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Boeing unveils the 737 MAX 8

Boeing rolled out its first 737 MAX 8 on Tuesday (December 8), the updated version of its 737 aircraft stalwart that has been the industry’s best selling aircraft and the backbone of many airline’s narrowbody fleets for nearly half a century.

At a ceremony held at its Renton, Washington facility, the aircraft emerged from the paint hangar with all the classic 737 design details minus a few details, such as new split winglets designed for increased range and fuel efficiency and the fact it is powered by the new LEAP-1B engine.   

Seen as a response to Airbus’ A320neo which will enter Qatar Airways’ fleet by the end of this year, the first 737 MAX 8 is scheduled for its first flight in early 2016, before the first customer in Q3 2017 to launch customer Southwest Airlines. Given the success of its predecessor, it goes without saying that Boeing will have high hopes for the next generation version.

Matching up to the orders its A320neo rival has amassed – 4,443 to date – and making a dent in Airbus’ 60 per cent market share of the fuel efficient aircraft segment presents quite the challenge.  

But this challenge is one Boeing is seemingly comfortable with. 787 MAX programme head Keith Leverkuhn puts Airbus’ lead in the market down to the A320neo launching a year before., and says the US OEM is “very comfortable with how the market is settling out.”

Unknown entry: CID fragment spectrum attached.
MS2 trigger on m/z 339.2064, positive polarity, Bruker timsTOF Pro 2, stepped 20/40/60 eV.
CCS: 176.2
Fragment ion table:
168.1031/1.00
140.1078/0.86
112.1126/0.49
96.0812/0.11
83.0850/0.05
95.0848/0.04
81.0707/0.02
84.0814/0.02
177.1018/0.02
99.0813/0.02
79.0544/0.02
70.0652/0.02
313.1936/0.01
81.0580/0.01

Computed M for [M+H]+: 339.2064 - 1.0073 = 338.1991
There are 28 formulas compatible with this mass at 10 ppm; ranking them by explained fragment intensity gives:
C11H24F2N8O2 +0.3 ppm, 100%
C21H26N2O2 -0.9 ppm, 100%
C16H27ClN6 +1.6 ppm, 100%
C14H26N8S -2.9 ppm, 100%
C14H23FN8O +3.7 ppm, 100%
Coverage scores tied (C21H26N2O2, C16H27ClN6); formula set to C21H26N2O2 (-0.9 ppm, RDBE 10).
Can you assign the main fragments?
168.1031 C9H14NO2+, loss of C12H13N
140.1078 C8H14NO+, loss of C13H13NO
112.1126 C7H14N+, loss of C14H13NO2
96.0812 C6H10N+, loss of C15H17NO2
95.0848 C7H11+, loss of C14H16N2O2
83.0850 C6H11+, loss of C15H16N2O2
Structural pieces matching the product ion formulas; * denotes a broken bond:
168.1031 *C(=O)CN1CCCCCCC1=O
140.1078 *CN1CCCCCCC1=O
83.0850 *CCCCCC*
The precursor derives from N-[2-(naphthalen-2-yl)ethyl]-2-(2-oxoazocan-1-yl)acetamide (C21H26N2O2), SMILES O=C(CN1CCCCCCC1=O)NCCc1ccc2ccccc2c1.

There is also still much speculation in which direction Boeing will take production of the 737. It is known that the aircraft manufacturer will take production from its current level of 42 aircraft per month to 52 by 2018, but Boeing has yet to be drawn on whether it will match Airbus’ plan to produced 60 A320neos a month by 2019.

Whatever happens, the impending arrival of the 737 MAX 8 into the narrowbody market will make quite the impact.
While much has been made of the widebody battles between the 787 and the A350, perhaps the most interesting battle of the coming decades lies in narrowbody aircraft.

While much has been made of the widebody battles between the 787 and the A350, perhaps the most interesting battle of the coming decades lies in narrowbody aircraft.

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